A little later, I call Metro a third time for a taxi as the guests are now in the lobby and ready to go. Dan from Metro Taxi says he will dispatch a handicap van to the hotel again. With that, a handicap van taxi pulls up (not driven by Mr. Paul) and starts the process of lowering the van and pulling up the back seat as the guests are waiting in the driveway. Simultaneously, Mr. Paul arrives to the hotel for the third time. By this time, the other van taxi has already begun the process of preparing the car for transport. I said please stop, this is the gentleman I called, not that taxi. Upon hearing this, Mario Paul simply says: “Do not take the job away from that man. It’s okay.” This is the third time that Mr. Paul has arrived at our hotel and he’s so kind to insist that we please do not take the job away from someone who has already begun the tedious process of preparing the cab. Seriously? What an angel. And then, in the nicest and most genuine manner, he says to me please call back if you need me and drives off. 

Well, as it turns out the second taxi driver’s van is not properly equipped to transport the disabled family member and, therefore, I call Mr. Paul back again for help. Mind you, this is the fourth time he has arrived for a job that has yet to happen. Yet, on arrival, he is so kind and patient and couldn’t be more on board to help these guests. He lowers the ramp, starts moving the back seat. We try to get the guest in going forwards but we can’t because the wheelchair is too high. We get her out and try to get her in backwards. Long story short, 45 minutes to close to a solid hour later, we finally get her in the car. We have to manually push this wheelchair up the ramp which weighs over 500 lbs with the guest in it as well. It takes Mr. Paul, two valets, myself and the guest’s sister literally pushing the wheelchair up the ramp into the taxi using all our strength and might. Mario was so, so very patient and helpful. He actually needed to remove the backseat - which we graciously held here at the hotel - and he said he would come back and get it on his own time as the wheelchair would not fit in with the backseat in despite our best efforts to make it fit.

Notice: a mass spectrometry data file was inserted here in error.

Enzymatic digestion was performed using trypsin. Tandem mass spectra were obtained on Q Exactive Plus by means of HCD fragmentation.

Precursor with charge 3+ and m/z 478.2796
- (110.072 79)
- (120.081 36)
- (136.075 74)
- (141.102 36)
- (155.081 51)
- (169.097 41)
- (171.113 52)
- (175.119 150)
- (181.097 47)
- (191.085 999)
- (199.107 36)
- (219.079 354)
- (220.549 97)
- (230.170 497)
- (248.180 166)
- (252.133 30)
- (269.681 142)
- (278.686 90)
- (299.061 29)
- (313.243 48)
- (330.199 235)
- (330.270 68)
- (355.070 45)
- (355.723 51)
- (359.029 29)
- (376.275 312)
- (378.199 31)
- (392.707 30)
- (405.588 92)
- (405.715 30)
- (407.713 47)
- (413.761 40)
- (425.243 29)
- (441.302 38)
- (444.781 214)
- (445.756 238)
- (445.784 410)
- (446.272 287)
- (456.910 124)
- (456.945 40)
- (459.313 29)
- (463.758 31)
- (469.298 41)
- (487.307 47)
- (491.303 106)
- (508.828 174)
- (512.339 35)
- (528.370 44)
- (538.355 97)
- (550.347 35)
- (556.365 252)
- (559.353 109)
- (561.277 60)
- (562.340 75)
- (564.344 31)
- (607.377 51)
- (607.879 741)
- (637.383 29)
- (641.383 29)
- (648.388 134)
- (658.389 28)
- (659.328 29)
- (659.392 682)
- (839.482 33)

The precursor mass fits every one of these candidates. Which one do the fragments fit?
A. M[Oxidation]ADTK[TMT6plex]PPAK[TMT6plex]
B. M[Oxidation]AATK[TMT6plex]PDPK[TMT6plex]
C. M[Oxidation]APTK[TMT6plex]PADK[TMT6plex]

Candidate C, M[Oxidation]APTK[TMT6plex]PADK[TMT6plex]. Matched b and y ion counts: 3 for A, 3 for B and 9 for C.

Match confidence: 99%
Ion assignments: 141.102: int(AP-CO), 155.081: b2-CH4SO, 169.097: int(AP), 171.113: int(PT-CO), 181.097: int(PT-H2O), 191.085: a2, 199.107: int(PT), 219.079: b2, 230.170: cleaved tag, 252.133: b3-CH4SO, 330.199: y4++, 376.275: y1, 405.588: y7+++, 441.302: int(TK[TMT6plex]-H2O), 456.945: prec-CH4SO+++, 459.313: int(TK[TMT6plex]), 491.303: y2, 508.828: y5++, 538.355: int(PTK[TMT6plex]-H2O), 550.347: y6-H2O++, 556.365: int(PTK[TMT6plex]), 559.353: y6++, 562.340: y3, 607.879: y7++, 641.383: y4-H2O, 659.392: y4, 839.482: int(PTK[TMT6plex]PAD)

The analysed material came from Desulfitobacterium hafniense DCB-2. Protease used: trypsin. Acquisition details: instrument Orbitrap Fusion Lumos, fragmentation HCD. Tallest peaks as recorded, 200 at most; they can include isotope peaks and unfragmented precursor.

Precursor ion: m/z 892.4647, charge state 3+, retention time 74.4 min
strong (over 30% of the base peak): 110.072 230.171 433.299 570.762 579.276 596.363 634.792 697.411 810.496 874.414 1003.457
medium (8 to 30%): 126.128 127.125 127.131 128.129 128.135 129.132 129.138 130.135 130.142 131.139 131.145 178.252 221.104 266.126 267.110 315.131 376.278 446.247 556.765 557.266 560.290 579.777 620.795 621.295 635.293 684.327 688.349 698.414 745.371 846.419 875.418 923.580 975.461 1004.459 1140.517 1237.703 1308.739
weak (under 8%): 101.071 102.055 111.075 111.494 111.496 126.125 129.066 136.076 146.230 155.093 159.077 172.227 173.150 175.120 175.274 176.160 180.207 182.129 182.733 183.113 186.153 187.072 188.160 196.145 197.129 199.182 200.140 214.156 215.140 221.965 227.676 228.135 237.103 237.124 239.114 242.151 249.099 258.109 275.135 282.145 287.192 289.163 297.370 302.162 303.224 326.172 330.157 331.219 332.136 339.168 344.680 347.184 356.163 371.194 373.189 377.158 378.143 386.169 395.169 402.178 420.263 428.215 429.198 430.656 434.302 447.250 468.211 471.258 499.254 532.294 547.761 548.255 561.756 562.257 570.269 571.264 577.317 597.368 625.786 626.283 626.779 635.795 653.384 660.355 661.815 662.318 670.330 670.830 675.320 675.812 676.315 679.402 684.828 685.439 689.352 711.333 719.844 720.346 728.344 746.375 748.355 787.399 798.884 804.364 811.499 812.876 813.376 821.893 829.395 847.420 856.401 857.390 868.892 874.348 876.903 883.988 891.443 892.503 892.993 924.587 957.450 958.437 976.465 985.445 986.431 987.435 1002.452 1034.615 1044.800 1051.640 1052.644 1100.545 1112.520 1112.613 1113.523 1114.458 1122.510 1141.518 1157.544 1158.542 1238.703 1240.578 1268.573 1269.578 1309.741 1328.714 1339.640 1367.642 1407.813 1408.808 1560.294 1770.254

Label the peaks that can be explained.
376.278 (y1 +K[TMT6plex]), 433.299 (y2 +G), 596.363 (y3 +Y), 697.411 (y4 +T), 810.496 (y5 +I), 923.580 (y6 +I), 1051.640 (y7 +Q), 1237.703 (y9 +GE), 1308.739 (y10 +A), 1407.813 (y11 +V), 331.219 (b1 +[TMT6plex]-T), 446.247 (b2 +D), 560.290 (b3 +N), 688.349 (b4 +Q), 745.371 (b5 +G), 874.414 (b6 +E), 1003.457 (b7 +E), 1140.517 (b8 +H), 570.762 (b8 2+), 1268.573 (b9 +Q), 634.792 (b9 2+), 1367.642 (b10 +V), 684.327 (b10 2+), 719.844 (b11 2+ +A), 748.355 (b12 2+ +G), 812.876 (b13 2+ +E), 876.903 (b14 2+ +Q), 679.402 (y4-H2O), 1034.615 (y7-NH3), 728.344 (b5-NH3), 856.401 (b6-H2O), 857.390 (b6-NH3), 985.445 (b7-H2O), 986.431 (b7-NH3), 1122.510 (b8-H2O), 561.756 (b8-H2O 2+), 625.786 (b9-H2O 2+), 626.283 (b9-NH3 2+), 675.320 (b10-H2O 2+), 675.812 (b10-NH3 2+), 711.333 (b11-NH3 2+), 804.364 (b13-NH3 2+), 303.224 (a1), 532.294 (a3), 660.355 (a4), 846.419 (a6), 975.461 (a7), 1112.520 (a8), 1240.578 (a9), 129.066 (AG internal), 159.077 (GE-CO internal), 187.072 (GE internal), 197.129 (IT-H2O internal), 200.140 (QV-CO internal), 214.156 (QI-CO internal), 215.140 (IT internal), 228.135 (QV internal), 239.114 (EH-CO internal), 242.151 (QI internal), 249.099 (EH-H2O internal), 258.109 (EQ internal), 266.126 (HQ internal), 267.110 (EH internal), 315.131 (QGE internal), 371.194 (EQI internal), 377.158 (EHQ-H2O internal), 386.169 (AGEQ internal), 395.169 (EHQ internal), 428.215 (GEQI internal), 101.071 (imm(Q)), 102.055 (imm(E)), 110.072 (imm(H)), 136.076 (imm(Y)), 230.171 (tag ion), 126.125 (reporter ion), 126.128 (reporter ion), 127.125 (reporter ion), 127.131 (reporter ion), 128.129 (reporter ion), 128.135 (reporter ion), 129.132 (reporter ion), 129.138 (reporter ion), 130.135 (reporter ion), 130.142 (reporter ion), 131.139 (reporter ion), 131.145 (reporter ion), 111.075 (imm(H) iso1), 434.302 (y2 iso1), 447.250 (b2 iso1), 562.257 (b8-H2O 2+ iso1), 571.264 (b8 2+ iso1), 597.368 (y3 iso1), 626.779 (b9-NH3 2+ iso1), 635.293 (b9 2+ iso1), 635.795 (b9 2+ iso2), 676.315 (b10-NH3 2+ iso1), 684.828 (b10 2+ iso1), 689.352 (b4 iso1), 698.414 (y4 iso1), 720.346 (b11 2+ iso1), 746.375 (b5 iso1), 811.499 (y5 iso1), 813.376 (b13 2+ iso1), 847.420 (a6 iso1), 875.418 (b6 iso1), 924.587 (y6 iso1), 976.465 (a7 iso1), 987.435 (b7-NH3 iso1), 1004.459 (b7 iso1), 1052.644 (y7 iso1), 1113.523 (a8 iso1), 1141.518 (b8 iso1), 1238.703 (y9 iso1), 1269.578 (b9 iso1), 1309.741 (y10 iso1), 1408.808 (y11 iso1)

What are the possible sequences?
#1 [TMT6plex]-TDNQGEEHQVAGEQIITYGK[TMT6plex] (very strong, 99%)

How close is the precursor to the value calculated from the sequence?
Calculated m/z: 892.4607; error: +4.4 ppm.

Once he dropped the guests off, Mario Paul waited for four hours on his own time, out of the goodness of his heart, to pick them up to make sure they could return safely to our hotel. I can wholeheartedly say that Mario Paul is an angel. He went OVER and ABOVE for these guests. This woman has hardly a few months left on this planet and he couldn’t have been nicer, more helpful or more patient with her and her family. In this day and age where people only write about the negative things that happen, I had to make sure that someone knew about the amazing hospitality that Mario Paul showed on Sunday. To Mario Paul – I say: “THANK YOU!!!”